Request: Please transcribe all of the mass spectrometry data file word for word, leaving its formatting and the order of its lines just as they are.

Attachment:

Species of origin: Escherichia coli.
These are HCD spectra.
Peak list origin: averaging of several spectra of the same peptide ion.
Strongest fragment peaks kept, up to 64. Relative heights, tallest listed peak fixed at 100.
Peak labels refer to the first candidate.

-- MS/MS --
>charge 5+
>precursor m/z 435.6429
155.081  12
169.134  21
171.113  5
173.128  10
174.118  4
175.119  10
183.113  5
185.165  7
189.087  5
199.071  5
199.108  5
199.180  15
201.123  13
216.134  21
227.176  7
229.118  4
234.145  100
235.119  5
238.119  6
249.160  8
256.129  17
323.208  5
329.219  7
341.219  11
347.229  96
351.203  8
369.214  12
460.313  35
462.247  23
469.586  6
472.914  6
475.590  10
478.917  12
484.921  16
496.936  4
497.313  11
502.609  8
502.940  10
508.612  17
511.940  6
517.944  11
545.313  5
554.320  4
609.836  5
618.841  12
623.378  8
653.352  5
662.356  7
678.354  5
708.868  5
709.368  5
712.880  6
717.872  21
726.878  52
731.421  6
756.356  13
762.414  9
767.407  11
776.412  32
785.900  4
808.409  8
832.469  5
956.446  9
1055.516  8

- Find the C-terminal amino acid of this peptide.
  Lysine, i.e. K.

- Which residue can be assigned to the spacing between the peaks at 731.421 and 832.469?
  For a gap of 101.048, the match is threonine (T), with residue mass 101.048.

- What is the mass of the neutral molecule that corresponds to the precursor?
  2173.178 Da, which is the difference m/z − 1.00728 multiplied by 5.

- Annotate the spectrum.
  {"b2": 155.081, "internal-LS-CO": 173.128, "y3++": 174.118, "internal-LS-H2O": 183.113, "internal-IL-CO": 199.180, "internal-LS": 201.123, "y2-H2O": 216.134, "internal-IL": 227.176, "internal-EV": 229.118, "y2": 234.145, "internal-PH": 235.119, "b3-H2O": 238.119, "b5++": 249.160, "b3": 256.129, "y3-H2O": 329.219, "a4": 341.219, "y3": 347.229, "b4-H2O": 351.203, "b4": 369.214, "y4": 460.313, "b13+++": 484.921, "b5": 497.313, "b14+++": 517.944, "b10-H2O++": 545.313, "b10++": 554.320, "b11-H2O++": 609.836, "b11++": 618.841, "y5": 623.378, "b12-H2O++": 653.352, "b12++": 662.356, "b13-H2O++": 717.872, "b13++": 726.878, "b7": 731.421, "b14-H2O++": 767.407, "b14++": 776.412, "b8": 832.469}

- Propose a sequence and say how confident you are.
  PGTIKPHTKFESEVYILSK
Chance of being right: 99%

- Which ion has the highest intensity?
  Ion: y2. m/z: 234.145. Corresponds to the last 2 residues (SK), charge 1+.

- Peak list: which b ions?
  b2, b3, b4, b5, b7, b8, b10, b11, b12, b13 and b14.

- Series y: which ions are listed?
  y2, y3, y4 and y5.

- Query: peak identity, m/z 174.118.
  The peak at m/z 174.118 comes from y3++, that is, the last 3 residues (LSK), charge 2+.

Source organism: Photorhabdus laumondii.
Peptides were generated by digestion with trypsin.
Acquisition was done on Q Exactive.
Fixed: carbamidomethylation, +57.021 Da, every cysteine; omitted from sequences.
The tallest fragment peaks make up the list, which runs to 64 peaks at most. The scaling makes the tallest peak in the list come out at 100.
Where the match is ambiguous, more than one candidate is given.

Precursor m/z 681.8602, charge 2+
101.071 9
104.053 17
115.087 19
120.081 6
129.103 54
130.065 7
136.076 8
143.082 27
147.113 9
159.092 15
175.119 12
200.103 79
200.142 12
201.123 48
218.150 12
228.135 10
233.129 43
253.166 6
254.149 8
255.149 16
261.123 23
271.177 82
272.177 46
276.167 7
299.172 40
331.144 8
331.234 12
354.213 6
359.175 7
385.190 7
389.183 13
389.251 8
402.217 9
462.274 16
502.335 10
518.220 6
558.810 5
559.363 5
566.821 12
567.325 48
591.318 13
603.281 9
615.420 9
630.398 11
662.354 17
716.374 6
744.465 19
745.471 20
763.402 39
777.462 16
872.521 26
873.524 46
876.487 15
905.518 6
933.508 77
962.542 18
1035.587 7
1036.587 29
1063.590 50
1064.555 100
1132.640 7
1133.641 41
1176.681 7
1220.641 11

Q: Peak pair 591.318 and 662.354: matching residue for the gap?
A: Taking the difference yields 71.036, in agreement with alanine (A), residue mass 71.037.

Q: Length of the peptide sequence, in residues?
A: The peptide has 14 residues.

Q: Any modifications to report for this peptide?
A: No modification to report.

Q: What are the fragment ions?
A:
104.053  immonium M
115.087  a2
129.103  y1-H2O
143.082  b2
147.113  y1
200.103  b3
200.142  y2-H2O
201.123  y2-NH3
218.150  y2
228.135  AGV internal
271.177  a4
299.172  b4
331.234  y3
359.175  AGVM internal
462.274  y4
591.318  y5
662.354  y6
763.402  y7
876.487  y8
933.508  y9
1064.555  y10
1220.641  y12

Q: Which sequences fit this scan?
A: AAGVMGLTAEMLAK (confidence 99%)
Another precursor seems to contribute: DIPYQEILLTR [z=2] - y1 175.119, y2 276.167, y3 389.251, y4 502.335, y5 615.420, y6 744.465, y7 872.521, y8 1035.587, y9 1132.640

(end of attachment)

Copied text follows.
Species of origin: Escherichia coli.
These are HCD spectra.
Peak list origin: averaging of several spectra of the same peptide ion.
Strongest fragment peaks kept, up to 64. Relative heights, tallest listed peak fixed at 100.
Peak labels refer to the first candidate.

-- MS/MS --
>charge 5+
>precursor m/z 435.6429
155.081  12
169.134  21
171.113  5
173.128  10
174.118  4
175.119  10
183.113  5
185.165  7
189.087  5
199.071  5
199.108  5
199.180  15
201.123  13
216.134  21
227.176  7
229.118  4
234.145  100
235.119  5
238.119  6
249.160  8
256.129  17
323.208  5
329.219  7
341.219  11
347.229  96
351.203  8
369.214  12
460.313  35
462.247  23
469.586  6
472.914  6
475.590  10
478.917  12
484.921  16
496.936  4
497.313  11
502.609  8
502.940  10
508.612  17
511.940  6
517.944  11
545.313  5
554.320  4
609.836  5
618.841  12
623.378  8
653.352  5
662.356  7
678.354  5
708.868  5
709.368  5
712.880  6
717.872  21
726.878  52
731.421  6
756.356  13
762.414  9
767.407  11
776.412  32
785.900  4
808.409  8
832.469  5
956.446  9
1055.516  8

- Find the C-terminal amino acid of this peptide.
  Lysine, i.e. K.

- Which residue can be assigned to the spacing between the peaks at 731.421 and 832.469?
  For a gap of 101.048, the match is threonine (T), with residue mass 101.048.

- What is the mass of the neutral molecule that corresponds to the precursor?
  2173.178 Da, which is the difference m/z − 1.00728 multiplied by 5.

- Annotate the spectrum.
  {"b2": 155.081, "internal-LS-CO": 173.128, "y3++": 174.118, "internal-LS-H2O": 183.113, "internal-IL-CO": 199.180, "internal-LS": 201.123, "y2-H2O": 216.134, "internal-IL": 227.176, "internal-EV": 229.118, "y2": 234.145, "internal-PH": 235.119, "b3-H2O": 238.119, "b5++": 249.160, "b3": 256.129, "y3-H2O": 329.219, "a4": 341.219, "y3": 347.229, "b4-H2O": 351.203, "b4": 369.214, "y4": 460.313, "b13+++": 484.921, "b5": 497.313, "b14+++": 517.944, "b10-H2O++": 545.313, "b10++": 554.320, "b11-H2O++": 609.836, "b11++": 618.841, "y5": 623.378, "b12-H2O++": 653.352, "b12++": 662.356, "b13-H2O++": 717.872, "b13++": 726.878, "b7": 731.421, "b14-H2O++": 767.407, "b14++": 776.412, "b8": 832.469}

- Propose a sequence and say how confident you are.
  PGTIKPHTKFESEVYILSK
Chance of being right: 99%

- Which ion has the highest intensity?
  Ion: y2. m/z: 234.145. Corresponds to the last 2 residues (SK), charge 1+.

- Peak list: which b ions?
  b2, b3, b4, b5, b7, b8, b10, b11, b12, b13 and b14.

- Series y: which ions are listed?
  y2, y3, y4 and y5.

- Query: peak identity, m/z 174.118.
  The peak at m/z 174.118 comes from y3++, that is, the last 3 residues (LSK), charge 2+.

Source organism: Photorhabdus laumondii.
Peptides were generated by digestion with trypsin.
Acquisition was done on Q Exactive.
Fixed: carbamidomethylation, +57.021 Da, every cysteine; omitted from sequences.
The tallest fragment peaks make up the list, which runs to 64 peaks at most. The scaling makes the tallest peak in the list come out at 100.
Where the match is ambiguous, more than one candidate is given.

Precursor m/z 681.8602, charge 2+
101.071 9
104.053 17
115.087 19
120.081 6
129.103 54
130.065 7
136.076 8
143.082 27
147.113 9
159.092 15
175.119 12
200.103 79
200.142 12
201.123 48
218.150 12
228.135 10
233.129 43
253.166 6
254.149 8
255.149 16
261.123 23
271.177 82
272.177 46
276.167 7
299.172 40
331.144 8
331.234 12
354.213 6
359.175 7
385.190 7
389.183 13
389.251 8
402.217 9
462.274 16
502.335 10
518.220 6
558.810 5
559.363 5
566.821 12
567.325 48
591.318 13
603.281 9
615.420 9
630.398 11
662.354 17
716.374 6
744.465 19
745.471 20
763.402 39
777.462 16
872.521 26
873.524 46
876.487 15
905.518 6
933.508 77
962.542 18
1035.587 7
1036.587 29
1063.590 50
1064.555 100
1132.640 7
1133.641 41
1176.681 7
1220.641 11

Q: Peak pair 591.318 and 662.354: matching residue for the gap?
A: Taking the difference yields 71.036, in agreement with alanine (A), residue mass 71.037.

Q: Length of the peptide sequence, in residues?
A: The peptide has 14 residues.

Q: Any modifications to report for this peptide?
A: No modification to report.

Q: What are the fragment ions?
A:
104.053  immonium M
115.087  a2
129.103  y1-H2O
143.082  b2
147.113  y1
200.103  b3
200.142  y2-H2O
201.123  y2-NH3
218.150  y2
228.135  AGV internal
271.177  a4
299.172  b4
331.234  y3
359.175  AGVM internal
462.274  y4
591.318  y5
662.354  y6
763.402  y7
876.487  y8
933.508  y9
1064.555  y10
1220.641  y12

Q: Which sequences fit this scan?
A: AAGVMGLTAEMLAK (confidence 99%)
Another precursor seems to contribute: DIPYQEILLTR [z=2] - y1 175.119, y2 276.167, y3 389.251, y4 502.335, y5 615.420, y6 744.465, y7 872.521, y8 1035.587, y9 1132.640